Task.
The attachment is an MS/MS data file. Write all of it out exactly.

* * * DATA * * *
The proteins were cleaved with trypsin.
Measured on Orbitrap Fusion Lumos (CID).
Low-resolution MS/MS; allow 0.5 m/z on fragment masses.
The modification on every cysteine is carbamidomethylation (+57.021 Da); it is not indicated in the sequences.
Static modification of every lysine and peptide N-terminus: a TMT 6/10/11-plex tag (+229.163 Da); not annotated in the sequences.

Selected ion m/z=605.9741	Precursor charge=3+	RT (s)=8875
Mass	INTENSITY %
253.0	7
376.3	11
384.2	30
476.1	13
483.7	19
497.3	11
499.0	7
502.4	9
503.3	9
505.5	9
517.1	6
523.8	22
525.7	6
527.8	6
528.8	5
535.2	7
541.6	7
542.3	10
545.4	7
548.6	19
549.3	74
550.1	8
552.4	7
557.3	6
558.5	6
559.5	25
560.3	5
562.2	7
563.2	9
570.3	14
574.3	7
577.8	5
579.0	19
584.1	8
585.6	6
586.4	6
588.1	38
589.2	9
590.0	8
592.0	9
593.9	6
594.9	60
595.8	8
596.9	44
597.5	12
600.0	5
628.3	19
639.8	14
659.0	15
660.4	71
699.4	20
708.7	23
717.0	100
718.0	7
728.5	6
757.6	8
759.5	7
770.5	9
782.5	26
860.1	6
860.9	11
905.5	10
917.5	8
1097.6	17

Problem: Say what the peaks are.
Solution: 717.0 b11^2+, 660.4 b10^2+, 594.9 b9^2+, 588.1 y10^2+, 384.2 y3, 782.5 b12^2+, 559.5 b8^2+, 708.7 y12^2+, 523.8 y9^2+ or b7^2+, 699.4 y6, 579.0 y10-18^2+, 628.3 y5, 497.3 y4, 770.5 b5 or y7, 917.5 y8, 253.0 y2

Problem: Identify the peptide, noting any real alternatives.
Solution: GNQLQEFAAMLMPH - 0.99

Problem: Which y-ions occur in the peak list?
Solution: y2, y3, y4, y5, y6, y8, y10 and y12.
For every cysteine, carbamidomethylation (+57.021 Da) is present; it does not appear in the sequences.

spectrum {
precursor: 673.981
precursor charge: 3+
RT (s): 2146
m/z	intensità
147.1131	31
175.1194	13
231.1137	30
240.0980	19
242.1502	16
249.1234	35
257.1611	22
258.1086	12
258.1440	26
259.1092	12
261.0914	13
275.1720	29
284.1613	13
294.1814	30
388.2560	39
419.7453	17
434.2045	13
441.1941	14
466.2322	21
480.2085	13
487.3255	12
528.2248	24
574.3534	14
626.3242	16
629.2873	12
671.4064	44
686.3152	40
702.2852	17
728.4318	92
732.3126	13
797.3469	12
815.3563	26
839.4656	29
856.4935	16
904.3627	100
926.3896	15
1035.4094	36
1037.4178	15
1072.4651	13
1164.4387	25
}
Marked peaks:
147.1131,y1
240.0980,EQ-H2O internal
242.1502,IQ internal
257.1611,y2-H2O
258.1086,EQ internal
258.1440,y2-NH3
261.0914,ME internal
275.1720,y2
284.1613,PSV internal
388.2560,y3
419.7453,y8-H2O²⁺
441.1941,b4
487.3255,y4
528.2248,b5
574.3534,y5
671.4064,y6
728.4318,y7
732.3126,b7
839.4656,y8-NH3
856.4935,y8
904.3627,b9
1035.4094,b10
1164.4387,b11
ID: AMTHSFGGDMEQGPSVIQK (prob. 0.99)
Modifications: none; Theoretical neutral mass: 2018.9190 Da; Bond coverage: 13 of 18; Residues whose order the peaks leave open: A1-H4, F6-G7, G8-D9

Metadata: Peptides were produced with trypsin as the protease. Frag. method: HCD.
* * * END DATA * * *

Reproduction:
The proteins were cleaved with trypsin.
Measured on Orbitrap Fusion Lumos (CID).
Low-resolution MS/MS; allow 0.5 m/z on fragment masses.
The modification on every cysteine is carbamidomethylation (+57.021 Da); it is not indicated in the sequences.
Static modification of every lysine and peptide N-terminus: a TMT 6/10/11-plex tag (+229.163 Da); not annotated in the sequences.

Selected ion m/z=605.9741	Precursor charge=3+	RT (s)=8875
Mass	INTENSITY %
253.0	7
376.3	11
384.2	30
476.1	13
483.7	19
497.3	11
499.0	7
502.4	9
503.3	9
505.5	9
517.1	6
523.8	22
525.7	6
527.8	6
528.8	5
535.2	7
541.6	7
542.3	10
545.4	7
548.6	19
549.3	74
550.1	8
552.4	7
557.3	6
558.5	6
559.5	25
560.3	5
562.2	7
563.2	9
570.3	14
574.3	7
577.8	5
579.0	19
584.1	8
585.6	6
586.4	6
588.1	38
589.2	9
590.0	8
592.0	9
593.9	6
594.9	60
595.8	8
596.9	44
597.5	12
600.0	5
628.3	19
639.8	14
659.0	15
660.4	71
699.4	20
708.7	23
717.0	100
718.0	7
728.5	6
757.6	8
759.5	7
770.5	9
782.5	26
860.1	6
860.9	11
905.5	10
917.5	8
1097.6	17

Problem: Say what the peaks are.
Solution: 717.0 b11^2+, 660.4 b10^2+, 594.9 b9^2+, 588.1 y10^2+, 384.2 y3, 782.5 b12^2+, 559.5 b8^2+, 708.7 y12^2+, 523.8 y9^2+ or b7^2+, 699.4 y6, 579.0 y10-18^2+, 628.3 y5, 497.3 y4, 770.5 b5 or y7, 917.5 y8, 253.0 y2

Problem: Identify the peptide, noting any real alternatives.
Solution: GNQLQEFAAMLMPH - 0.99

Problem: Which y-ions occur in the peak list?
Solution: y2, y3, y4, y5, y6, y8, y10 and y12.
For every cysteine, carbamidomethylation (+57.021 Da) is present; it does not appear in the sequences.

spectrum {
precursor: 673.981
precursor charge: 3+
RT (s): 2146
m/z	intensità
147.1131	31
175.1194	13
231.1137	30
240.0980	19
242.1502	16
249.1234	35
257.1611	22
258.1086	12
258.1440	26
259.1092	12
261.0914	13
275.1720	29
284.1613	13
294.1814	30
388.2560	39
419.7453	17
434.2045	13
441.1941	14
466.2322	21
480.2085	13
487.3255	12
528.2248	24
574.3534	14
626.3242	16
629.2873	12
671.4064	44
686.3152	40
702.2852	17
728.4318	92
732.3126	13
797.3469	12
815.3563	26
839.4656	29
856.4935	16
904.3627	100
926.3896	15
1035.4094	36
1037.4178	15
1072.4651	13
1164.4387	25
}
Marked peaks:
147.1131,y1
240.0980,EQ-H2O internal
242.1502,IQ internal
257.1611,y2-H2O
258.1086,EQ internal
258.1440,y2-NH3
261.0914,ME internal
275.1720,y2
284.1613,PSV internal
388.2560,y3
419.7453,y8-H2O²⁺
441.1941,b4
487.3255,y4
528.2248,b5
574.3534,y5
671.4064,y6
728.4318,y7
732.3126,b7
839.4656,y8-NH3
856.4935,y8
904.3627,b9
1035.4094,b10
1164.4387,b11
ID: AMTHSFGGDMEQGPSVIQK (prob. 0.99)
Modifications: none; Theoretical neutral mass: 2018.9190 Da; Bond coverage: 13 of 18; Residues whose order the peaks leave open: A1-H4, F6-G7, G8-D9

Metadata: Peptides were produced with trypsin as the protease. Frag. method: HCD.